Immigration and epidemiological studies provide evidence indicating the correlation of high ultraviolet exposure during childhood and increased risks of melanoma in later life. While the explanation of this phenomenon has not been found in the skin, a class of hair has been hypothesized to be involved in this process by transmitting sufficient ultraviolet rays along the hair shaft to possibly cause damage to the stem cells in the hair follicle, ultimately resulting in melanoma in later life. First, the anatomy of hair and its possible contribution to melanoma development, and the tissue optical properties are briefly introduced to provide the necessary background. This paper emphasizes on the review of the experimental studies of the optical properties of human hair, which include the sample preparation, measurement techniques, results, and statistical analysis. The Monte Carlo photon simulation of human hair is next outlined. Finally, current knowledge of the optical studies of hair is discussed in the light of their possible contribution to melanoma development; the necessary future work needed to support this hypothesis is suggested.
This paper investigates various experimental techniques of improving the optical properties as well as the electro-active characteristics of polyurethane polymer films for smart lens applications. Two experimental methods are used for preparing the films, the first consists of molding the polymer under various pressure and temperature conditions while the second is based on producing films of various thicknesses by the solvent casting method using tetrahydrofuran (THF) as solvent followed by a 100°C annealing in vacuum for 30min. Testing samples of 50 mm diameter are rigidly attached to circular frames and tested under applied field in the range of 30-80 kV/mm. The first method produces thicker and stiffer films with deformation response in the order of 0.8 mm; however, they are translucent. The second method results in thinner films with lower flexibility and reasonable electro-active response in the order of 0.3 mm. The transparency of the latter samples is excellent and closes the gap to produce a smart lens.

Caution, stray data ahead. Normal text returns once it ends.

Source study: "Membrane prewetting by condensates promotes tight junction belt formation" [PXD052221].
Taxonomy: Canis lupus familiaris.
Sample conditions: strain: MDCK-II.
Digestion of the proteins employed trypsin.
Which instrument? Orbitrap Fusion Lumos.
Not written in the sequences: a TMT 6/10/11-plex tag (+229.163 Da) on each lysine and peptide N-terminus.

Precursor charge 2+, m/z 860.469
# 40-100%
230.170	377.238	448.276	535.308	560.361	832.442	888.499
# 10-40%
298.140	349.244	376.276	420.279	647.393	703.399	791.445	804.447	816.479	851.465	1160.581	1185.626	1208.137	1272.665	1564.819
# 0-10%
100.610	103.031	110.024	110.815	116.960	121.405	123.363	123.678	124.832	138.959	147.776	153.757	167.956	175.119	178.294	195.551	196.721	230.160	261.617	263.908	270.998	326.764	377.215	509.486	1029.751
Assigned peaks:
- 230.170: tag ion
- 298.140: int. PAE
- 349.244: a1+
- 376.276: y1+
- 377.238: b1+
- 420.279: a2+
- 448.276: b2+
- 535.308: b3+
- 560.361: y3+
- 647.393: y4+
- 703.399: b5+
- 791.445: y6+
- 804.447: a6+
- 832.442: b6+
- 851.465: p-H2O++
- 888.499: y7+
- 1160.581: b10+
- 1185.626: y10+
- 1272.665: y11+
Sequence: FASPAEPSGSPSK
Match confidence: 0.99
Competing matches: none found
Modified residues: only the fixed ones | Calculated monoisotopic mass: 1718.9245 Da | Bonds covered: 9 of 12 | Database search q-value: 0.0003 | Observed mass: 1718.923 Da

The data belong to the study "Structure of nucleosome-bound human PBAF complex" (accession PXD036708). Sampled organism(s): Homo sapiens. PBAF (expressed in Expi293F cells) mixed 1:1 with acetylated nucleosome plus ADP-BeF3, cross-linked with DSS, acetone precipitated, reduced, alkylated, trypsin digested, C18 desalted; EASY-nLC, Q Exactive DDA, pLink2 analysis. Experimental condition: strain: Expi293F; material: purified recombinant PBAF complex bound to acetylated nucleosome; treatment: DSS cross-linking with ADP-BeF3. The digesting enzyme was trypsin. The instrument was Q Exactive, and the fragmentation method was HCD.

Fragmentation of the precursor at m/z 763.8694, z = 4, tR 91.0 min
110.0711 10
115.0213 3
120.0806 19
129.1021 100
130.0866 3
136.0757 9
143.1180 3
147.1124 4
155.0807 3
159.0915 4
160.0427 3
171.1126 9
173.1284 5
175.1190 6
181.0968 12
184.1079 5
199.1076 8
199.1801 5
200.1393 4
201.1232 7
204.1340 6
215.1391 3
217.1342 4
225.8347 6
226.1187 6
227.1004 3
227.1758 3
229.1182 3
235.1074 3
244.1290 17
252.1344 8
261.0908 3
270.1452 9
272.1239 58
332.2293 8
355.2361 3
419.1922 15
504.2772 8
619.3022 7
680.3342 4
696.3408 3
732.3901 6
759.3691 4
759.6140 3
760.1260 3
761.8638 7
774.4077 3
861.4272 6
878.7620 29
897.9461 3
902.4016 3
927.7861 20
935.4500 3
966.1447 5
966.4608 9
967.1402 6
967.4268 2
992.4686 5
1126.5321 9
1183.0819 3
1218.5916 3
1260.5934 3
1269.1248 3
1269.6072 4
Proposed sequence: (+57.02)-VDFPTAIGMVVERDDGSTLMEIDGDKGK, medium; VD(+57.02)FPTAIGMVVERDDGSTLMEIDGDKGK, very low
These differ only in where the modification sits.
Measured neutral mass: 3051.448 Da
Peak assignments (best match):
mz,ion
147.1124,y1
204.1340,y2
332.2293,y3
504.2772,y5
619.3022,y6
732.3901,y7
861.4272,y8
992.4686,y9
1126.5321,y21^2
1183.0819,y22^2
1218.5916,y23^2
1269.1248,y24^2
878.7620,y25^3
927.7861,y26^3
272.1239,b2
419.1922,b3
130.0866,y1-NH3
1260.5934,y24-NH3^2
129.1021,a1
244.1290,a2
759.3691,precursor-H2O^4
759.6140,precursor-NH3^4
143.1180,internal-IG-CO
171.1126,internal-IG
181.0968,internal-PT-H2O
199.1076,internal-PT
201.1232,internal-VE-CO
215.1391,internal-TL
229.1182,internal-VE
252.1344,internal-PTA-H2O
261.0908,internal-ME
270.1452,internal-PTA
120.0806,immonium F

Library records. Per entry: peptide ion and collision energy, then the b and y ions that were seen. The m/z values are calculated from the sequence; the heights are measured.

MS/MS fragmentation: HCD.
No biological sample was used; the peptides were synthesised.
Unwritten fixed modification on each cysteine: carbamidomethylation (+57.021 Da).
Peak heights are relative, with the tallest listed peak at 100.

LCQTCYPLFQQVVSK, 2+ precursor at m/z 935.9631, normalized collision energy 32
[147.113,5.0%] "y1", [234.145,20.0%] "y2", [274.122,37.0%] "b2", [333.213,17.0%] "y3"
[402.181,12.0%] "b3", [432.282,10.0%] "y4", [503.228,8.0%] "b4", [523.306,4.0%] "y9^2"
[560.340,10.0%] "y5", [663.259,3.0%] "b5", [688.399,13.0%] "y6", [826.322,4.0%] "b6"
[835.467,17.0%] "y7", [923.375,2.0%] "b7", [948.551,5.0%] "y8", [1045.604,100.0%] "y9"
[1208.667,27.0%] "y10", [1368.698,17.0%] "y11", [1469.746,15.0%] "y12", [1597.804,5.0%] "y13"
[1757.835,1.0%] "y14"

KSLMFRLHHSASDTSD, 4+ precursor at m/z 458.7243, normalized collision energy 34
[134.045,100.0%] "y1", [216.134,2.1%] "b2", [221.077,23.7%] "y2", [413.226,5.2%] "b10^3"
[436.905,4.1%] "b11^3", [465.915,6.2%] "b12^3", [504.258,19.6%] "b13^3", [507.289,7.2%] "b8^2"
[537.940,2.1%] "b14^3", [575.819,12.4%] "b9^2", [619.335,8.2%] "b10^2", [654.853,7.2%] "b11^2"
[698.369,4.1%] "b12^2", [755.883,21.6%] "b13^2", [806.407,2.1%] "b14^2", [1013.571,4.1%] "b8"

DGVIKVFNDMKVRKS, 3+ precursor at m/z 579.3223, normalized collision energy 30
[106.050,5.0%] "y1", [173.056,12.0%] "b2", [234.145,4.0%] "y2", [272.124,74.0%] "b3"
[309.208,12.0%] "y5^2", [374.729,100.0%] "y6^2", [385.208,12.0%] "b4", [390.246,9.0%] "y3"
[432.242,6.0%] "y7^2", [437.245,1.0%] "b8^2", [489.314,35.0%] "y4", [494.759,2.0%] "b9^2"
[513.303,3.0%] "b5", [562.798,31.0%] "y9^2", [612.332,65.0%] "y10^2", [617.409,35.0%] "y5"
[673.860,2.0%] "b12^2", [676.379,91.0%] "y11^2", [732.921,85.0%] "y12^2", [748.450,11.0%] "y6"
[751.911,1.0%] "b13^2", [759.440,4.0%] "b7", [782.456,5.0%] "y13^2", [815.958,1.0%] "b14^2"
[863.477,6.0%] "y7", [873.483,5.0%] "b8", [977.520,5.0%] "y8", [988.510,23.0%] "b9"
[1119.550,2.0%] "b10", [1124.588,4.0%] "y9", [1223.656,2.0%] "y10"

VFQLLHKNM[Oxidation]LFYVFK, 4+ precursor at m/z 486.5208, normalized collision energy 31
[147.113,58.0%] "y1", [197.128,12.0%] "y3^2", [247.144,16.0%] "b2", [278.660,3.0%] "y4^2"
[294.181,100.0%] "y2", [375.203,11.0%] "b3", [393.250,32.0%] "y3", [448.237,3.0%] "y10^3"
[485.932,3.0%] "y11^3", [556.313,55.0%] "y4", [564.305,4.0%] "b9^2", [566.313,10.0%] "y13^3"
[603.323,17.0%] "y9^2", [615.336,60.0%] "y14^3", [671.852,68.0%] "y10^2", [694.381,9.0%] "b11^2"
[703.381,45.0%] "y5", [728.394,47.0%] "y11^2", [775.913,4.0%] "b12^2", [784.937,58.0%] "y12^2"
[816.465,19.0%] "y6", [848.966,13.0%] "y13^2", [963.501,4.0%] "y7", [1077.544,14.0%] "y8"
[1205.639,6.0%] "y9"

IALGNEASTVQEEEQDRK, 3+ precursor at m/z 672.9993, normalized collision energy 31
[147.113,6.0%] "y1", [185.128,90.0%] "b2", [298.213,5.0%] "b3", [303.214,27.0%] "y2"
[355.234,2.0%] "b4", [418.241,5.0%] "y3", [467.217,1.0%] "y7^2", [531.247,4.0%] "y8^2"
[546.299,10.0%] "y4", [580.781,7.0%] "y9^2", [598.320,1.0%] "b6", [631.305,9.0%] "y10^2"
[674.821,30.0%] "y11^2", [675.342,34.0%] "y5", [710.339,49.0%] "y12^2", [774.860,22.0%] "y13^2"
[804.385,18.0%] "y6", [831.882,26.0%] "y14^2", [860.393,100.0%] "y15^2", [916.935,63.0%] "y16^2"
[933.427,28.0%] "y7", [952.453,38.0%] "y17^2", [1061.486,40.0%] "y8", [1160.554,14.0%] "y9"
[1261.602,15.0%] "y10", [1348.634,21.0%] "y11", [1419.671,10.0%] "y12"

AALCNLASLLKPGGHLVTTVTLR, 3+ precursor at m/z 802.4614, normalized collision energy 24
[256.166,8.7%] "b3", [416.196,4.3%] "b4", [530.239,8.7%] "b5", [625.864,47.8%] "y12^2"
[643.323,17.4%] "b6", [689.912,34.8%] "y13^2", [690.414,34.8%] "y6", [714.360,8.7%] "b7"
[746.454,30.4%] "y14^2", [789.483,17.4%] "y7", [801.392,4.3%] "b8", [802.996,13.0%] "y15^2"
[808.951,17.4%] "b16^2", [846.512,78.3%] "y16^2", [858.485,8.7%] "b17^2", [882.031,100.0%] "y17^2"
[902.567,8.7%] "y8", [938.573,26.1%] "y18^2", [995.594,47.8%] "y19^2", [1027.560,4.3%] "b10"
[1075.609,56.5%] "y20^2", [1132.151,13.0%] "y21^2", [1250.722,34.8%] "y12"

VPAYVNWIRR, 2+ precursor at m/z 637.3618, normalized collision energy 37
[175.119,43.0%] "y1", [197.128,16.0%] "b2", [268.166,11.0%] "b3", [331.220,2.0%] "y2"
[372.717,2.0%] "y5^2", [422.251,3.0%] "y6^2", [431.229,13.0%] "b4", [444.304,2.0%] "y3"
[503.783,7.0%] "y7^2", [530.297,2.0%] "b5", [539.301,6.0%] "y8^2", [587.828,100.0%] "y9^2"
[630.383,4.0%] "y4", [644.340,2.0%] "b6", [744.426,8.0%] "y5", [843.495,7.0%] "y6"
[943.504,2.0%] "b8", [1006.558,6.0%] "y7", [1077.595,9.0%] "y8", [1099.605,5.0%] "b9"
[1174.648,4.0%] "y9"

In this paper a model is postulated to describe the optical response of an electroactive polymer hydrogel due to applied electrical fields. This model consists of a series of several modules: an electrical module that identifies the relationship between the applied voltage/current, electrode location and material and applied electrical field; a chemical module that correlates the percentage monomer in the gel, percentage cross linker, solvent ionic strength and pH; a mechanical module that employs the output of the chemical module to calculate deformation, taking into consideration experimentally measured elastic and viscoelastic characteristics; an optical module that will incorporate results from the previous modules to yield important optical characteristics (such as focal length and refractive index). It is anticipated that ultimately this model will set the required voltage to produce particular optical characteristics. Using an elastic modulus of 2160 Pa, a Poisson's ratio of 0.33 and experimentally measured gel response force of 0.1 N has resulted in a mechanical module which fully describes the gel motion. This result is promising; however, the mechanical module is currently using elastic properties, whereas viscoelastic properties are ideally needed.
This paper summarizes some of the work done to investigate the environmental stability, optical properties and electroactive response of a polyethylene glycol diepoxypropyl ether (n9)(PEGDE) polymer, acrylic elastomer and polyurethane. The first one confirms piezoelectricity; however it is not suitable for optical applications due to color instability and loss of transparency with various environmental conditions; the second confirms electrostriction with
good transparency, while the polyurethane behaves with smaller mixed piezoelectric-electrostrictive response. The acrylic elastomer has demonstrated chemical stability with good optical properties for various environmental conditions
The primary purpose of this research is to create a flexible, self-sustaining gel with an optical transparency of over 70% for light in the range of 400 to 700 nanometers. Attention is focused on identifying and controlling the effect of crosslinker concentration and degree of neutralization on the polymer gel optical transparency, structural rigidity and electroactive response. Appropriate flexible and transparent electrodes suited for the present application are identified. Spectrophotometer tests indicate that there is a large gap between the spectra from crosslinker content of 175mg and 200mg (with an intensity difference of approximately 40% at 440nm).